Leniency In Chinese Criminal Law? Everyday Justice In Henan, Benjamin L. Liebman Jan 2014

Leniency In Chinese Criminal Law? Everyday Justice In Henan, Benjamin L. Liebman

Faculty Scholarship

This article examines one-year of publicly available criminal judgments from one basic-level rural county court and one intermediate court in Henan Province in order to better understand trends in routine criminal adjudication in China. I present an account of ordinary criminal justice in China that is both familiar and striking: a system that treats serious crimes, in particular those affecting state interests, harshly while at the same time acting leniently in routine cases. Most significantly, examination of more than five hundred court decisions shows the vital role that settlement plays in criminal cases in China today. Defendants who agree to ...


Asking The Right Questions In Copyright Cases: Lessons From Aereo And Its International Brethren, Rebecca Giblin, Jane C. Ginsburg Jan 2014

Asking The Right Questions In Copyright Cases: Lessons From Aereo And Its International Brethren, Rebecca Giblin, Jane C. Ginsburg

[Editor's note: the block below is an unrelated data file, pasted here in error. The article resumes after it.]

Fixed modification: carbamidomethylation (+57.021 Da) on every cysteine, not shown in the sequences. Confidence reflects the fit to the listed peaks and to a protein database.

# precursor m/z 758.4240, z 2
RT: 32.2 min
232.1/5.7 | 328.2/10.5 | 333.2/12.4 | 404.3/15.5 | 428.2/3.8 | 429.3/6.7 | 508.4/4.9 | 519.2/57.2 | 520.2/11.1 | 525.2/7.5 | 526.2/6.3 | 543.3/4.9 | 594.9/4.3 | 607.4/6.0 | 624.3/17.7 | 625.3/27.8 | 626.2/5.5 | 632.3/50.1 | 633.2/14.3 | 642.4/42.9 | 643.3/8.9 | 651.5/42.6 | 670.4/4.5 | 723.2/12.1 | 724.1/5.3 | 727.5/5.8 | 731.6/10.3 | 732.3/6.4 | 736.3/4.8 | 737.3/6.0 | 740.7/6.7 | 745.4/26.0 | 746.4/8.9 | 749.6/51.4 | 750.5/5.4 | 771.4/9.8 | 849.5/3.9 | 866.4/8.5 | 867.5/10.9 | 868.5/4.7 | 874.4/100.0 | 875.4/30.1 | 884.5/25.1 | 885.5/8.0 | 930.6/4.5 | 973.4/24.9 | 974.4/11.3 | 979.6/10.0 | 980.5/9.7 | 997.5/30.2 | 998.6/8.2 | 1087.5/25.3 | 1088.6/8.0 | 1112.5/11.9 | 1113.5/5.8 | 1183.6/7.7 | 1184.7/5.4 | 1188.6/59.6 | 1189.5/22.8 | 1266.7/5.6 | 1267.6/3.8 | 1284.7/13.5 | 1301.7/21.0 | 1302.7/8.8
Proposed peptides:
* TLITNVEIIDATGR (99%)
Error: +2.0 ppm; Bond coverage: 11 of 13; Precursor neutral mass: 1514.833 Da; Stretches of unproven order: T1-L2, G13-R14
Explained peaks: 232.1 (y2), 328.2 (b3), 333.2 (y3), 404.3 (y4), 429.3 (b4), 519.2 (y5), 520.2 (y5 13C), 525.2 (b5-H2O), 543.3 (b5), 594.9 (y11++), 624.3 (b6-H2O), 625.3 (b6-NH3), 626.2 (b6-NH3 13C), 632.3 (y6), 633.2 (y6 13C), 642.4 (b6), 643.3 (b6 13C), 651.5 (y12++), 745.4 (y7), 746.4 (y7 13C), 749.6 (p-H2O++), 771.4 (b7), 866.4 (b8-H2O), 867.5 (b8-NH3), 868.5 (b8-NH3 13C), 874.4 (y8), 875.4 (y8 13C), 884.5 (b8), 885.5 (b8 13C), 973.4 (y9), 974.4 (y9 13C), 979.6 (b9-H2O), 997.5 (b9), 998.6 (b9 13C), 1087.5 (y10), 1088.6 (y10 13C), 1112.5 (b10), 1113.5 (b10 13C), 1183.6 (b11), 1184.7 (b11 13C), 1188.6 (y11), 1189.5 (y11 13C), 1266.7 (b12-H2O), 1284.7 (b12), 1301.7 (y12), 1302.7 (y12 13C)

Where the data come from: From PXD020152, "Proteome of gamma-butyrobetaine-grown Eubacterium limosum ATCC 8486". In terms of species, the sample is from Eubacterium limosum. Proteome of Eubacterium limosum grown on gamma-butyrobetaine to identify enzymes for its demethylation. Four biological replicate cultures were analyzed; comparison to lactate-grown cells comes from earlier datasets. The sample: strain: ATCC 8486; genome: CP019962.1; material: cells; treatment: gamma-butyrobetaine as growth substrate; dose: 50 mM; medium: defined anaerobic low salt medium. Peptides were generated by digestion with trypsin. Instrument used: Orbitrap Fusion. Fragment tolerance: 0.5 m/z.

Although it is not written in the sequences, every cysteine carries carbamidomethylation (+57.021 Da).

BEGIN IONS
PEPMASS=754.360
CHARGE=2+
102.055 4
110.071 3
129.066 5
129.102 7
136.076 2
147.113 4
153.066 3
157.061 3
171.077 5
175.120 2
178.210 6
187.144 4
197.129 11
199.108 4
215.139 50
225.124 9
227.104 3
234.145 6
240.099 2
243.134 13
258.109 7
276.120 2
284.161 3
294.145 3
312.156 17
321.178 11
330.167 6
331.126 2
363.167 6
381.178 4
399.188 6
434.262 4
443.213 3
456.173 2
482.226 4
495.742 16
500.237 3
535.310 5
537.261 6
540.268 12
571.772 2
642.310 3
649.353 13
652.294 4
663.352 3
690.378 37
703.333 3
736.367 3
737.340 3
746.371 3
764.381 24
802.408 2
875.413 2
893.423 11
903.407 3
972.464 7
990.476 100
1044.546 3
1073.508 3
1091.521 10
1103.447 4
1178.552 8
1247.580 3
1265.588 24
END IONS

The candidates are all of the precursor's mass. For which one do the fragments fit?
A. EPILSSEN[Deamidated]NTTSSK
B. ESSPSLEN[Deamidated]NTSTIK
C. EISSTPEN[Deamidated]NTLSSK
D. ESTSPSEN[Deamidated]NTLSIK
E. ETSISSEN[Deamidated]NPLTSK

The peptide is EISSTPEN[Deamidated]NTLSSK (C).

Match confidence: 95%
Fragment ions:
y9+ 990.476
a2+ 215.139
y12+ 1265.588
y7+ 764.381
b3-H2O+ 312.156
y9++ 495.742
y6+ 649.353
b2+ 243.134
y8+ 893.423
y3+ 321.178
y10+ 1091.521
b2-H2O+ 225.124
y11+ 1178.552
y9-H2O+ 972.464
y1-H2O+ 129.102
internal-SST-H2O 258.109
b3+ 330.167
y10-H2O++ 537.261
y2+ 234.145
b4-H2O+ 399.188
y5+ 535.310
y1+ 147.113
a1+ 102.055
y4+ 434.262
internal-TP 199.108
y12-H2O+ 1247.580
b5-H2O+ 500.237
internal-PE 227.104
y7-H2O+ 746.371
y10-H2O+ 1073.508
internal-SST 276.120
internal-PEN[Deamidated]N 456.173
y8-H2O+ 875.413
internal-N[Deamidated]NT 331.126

Faculty Scholarship

Aereo was a US-based service that made unique copies of broadcast programs from individual antennae for each requesting user, for individual retransmission near-live or at some point in the future. To the uninitiated, it makes no sense for a company to design a television transmission service that utilises thousands of tiny antennae and thousands of copies to deliver signals to users. Wouldn’t it be much more efficient to use just one of each? And surely, when it comes to copyright liability, wouldn’t more copies result in more infringement, not less? However, Aereo’s strategy made a lot of ...